Efficient transportation for Vermont : optimal statewide transit networks.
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Efficient transportation for Vermont : optimal statewide transit networks.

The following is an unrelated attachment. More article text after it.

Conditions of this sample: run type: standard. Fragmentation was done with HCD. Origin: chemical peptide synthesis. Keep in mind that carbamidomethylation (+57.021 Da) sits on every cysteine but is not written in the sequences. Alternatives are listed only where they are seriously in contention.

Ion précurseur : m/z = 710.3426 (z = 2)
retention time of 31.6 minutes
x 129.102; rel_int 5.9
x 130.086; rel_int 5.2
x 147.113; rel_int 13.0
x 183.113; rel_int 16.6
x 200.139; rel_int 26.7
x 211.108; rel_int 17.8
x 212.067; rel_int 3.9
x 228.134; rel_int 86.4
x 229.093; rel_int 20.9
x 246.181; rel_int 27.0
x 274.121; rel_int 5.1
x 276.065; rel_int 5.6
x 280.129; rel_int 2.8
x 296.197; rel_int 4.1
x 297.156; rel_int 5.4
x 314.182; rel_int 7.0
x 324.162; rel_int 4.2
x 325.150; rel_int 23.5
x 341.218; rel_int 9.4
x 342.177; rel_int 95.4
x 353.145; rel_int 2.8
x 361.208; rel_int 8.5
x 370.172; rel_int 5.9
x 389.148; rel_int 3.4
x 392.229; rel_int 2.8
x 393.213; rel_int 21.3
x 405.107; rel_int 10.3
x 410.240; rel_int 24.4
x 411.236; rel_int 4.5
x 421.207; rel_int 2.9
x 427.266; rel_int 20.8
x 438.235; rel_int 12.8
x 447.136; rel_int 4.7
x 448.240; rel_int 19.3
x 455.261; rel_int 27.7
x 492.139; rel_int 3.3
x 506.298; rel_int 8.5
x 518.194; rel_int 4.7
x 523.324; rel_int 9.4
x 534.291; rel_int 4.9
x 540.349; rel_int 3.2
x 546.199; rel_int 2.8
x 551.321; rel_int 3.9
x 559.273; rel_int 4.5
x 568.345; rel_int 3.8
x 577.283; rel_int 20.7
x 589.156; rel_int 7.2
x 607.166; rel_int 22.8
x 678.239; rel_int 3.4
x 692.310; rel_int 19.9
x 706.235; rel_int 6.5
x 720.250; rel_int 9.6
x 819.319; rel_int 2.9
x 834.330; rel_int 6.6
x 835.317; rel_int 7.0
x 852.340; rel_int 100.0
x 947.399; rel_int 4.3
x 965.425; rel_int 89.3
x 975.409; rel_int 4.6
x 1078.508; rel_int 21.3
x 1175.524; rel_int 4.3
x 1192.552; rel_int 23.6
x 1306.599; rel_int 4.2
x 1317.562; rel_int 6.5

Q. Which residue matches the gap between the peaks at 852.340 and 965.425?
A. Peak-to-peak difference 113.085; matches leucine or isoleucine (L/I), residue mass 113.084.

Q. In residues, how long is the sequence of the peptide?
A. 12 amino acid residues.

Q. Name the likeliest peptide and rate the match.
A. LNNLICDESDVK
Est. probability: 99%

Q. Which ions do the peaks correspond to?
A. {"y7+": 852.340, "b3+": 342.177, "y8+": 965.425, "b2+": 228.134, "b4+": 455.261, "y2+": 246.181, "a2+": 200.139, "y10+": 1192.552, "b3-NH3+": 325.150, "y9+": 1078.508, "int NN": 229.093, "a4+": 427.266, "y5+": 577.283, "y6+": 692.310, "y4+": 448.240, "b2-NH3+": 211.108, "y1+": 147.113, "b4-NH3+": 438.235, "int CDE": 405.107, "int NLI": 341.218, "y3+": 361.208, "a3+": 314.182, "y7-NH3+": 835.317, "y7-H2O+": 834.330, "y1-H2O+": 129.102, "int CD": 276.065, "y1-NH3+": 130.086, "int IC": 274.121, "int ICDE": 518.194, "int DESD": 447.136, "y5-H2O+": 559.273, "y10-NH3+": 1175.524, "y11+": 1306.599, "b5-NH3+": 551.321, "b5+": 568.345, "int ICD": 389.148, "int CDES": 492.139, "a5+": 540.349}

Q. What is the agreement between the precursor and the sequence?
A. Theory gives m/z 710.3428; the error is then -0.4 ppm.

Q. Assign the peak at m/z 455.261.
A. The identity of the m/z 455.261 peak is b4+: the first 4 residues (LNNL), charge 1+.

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      "Public transit systems are receiving increased attention as viable solutions to problems with transportation system robustness, energy-efficiency and equity. The over-reliance on a single mode, the automobile, is a threat to system robustness. Increasingly, policy-makers and planners are espousing transportation systems with more options where robustness and equity gains come from the redundancy of alternative modes. For public transit, equity considerations range from ensuring that the network is fully “connected” (avoiding the “you can’t get there from here” problem), to providing access to critical destinations (e.g., grocery stores or health care facilities) for people without cars (Alam, 2009). Energy-efficiency gains in transit systems result when there are higher vehicle-occupancy rates which lower energy use per passenger-mile (Davis et al. 2009). This is one of two reports stemming from a project that sought to improve our understanding of the ways in which the Vermont statewide transportation system efficiency can be improved. In this report, we envision a series of “optimal” idealized transit-networks for the state of Vermont, based on the competing motivations of efficiency and equity, and compare those idealized networks to the existing one. The main objective is to measure the potential levels of efficiency and equity, as well as the potential gains that could result from redesigning the statewide fixed-route bus service. Finally, the location of existing park and ride facilities are considered relative to the existing and idealized transit networks."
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